The Michigan Daily - Monday, April 20, 1987s- Page 5
Argentinian rebels s urr~n1Kder
BUENOS AIRES (AP) - President Raul
Alfonsin in a dramatic gesture yesterday traveled
to a rebel camp near Buenos Aires and obtained
the surrender of some 150 rebel soldiers, ac -
cording to officials in the president's party.
Alfonsin, who had gone by helicopter to the
military camp 19 miles west of Buenos Aires,
then returned jubilantly to the capital.
"Compatriots! Happy Easter! The warned
men have ceased" their 72-hour mutiny, a
beaming Alfonsin told 400,000 cheering people
packed in Plaza de Mayo, the main square in
downtown Buenos Aires.
The mutineers, who had been holding about
2,000 loyal government troops at bay at the
Campo de Mayo military base, were demanding
an amnesty for officers accused of human rights
violations under previous military govern -
It could not be immediately determined if the
rebel troops had actually left the base, but Al -
fonsin said they would.
officials encourage graduate study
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several demographic factors. Huge
numbers of professors hired in the
"post-Sputnik" era, when colleges
went through enormous periods of
expansion, will be reaching
retirement age by the turn of the
century. Jack Walker, LSA ass-
ociate dean of faculty appointments,
said his college is expecting 200
professors, a quarter of the faculty,
to retire between 1995 and 2005,
based on the current mandatory
retirement age of 70-years-old. Only
67 will retire between 1985-95.
"We could have a hell of a
time," Walker said.
Vest agreed, saying, "We're all
very nervous about what's going to
happen over the next five years."
Currently 1,600 engineering teach-
ing jobs are unfilled nationwide.
TO COMPOUND the prob-
lem, the pool of qualified applicants
in many disciplines has been drying
"The competition for the best is
more intense," said English Prof.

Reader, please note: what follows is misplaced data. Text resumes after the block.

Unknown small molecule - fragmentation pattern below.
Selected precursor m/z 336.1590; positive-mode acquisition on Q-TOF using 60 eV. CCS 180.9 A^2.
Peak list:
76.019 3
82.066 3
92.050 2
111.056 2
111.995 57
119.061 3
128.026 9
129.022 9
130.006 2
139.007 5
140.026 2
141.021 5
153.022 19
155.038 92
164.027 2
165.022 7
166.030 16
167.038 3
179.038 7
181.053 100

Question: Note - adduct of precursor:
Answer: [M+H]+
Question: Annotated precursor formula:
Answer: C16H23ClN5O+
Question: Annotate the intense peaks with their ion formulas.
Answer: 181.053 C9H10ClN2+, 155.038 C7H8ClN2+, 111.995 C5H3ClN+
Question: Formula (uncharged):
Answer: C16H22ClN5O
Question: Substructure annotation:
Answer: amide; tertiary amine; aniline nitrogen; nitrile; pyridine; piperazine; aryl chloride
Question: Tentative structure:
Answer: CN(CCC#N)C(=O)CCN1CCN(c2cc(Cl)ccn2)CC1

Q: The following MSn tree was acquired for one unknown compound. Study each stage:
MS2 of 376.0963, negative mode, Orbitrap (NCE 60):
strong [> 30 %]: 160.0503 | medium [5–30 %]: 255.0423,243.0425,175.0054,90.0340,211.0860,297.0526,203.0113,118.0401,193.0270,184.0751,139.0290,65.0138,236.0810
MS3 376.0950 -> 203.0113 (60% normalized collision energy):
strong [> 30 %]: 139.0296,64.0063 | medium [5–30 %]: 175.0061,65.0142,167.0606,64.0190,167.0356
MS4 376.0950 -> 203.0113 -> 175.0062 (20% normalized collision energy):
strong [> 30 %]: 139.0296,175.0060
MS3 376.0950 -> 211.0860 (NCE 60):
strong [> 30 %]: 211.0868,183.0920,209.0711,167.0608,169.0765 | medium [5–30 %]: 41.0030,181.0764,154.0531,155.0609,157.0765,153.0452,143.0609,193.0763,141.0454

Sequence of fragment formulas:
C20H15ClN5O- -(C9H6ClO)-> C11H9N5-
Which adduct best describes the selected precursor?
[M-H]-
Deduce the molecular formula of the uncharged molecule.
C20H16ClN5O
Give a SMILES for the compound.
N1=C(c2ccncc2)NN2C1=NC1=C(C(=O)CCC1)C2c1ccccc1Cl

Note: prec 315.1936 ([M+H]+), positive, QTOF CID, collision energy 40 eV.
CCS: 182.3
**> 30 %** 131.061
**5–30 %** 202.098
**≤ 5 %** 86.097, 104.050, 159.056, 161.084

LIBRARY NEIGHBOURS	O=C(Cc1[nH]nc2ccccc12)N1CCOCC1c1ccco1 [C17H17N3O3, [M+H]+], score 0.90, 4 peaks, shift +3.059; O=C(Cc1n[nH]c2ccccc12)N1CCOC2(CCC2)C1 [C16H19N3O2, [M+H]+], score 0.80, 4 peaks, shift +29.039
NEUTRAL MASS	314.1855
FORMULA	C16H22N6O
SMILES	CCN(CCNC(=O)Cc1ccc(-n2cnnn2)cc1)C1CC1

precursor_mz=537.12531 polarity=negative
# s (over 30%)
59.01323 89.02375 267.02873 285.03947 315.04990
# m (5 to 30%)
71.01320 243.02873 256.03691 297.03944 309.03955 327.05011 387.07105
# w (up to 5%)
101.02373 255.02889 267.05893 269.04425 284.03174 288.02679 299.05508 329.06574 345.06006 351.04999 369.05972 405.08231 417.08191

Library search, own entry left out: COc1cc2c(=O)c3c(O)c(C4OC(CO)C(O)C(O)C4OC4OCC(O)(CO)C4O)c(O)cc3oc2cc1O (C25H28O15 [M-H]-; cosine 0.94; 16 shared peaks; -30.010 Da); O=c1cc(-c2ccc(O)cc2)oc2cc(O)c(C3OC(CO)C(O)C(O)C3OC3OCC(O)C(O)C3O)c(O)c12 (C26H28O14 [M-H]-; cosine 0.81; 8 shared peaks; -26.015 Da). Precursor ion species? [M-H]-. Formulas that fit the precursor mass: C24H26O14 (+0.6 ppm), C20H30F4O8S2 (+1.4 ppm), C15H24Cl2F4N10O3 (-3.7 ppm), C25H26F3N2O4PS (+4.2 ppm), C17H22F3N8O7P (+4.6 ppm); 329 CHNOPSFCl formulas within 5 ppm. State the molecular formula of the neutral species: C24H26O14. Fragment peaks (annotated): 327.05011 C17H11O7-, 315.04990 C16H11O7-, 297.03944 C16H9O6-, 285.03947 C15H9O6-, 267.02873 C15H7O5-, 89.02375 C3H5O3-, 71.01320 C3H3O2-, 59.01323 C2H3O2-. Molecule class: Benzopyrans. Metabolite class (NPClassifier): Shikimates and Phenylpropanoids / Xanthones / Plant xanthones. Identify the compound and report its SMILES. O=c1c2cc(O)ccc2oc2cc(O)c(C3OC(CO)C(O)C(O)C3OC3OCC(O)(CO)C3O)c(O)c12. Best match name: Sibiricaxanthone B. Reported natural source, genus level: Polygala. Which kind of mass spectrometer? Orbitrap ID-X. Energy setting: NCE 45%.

John Knott. "It's just harder to
replace (faculty)," he said.
Physics department chair
Lawrence Jones said that although
the number of physics doctorates
has remained constant, the number
awarded to foreign students has
risen to 50 percent, half of whom
take their degrees home. Similar
situations exist in other sciences.
Some administrators think that
the academic life may be less
appealing to young people. Despite
the freedom of a teaching job, some
young people are turned off by the
time necessary to earn a doctorate
and the pay, which is not always
competitive with business or
industry. "Business jobs themselves
pay a lot more than teaching jobs,"
said Gilbert Whitaker, dean of the
School of Business Administration.
Whitaker says 5 to 6 percent of the
faculty positions in his school are
vacant. "We've always had
problems competing with
business," he said.
BIOLOGY, physics, and eng-
ineering are also fighting business
for the best Ph.D.s. Biology
department chair Charles Yokum
says his department has to compete
with medicine and biotechnology
for graduate students.
"We are attracting new, young,
talented faculty, but we're having to
fight harder to get them," said
Yokum. In his view, colleges will
have to raise salaries eventually to
keep up. "To a certain extent, we've
already had to raise salaries;" he
Rothman said he sees the same
thing happening in statistics. "At
one time it was almost unheard of
for Ph.D.s to go into industry, but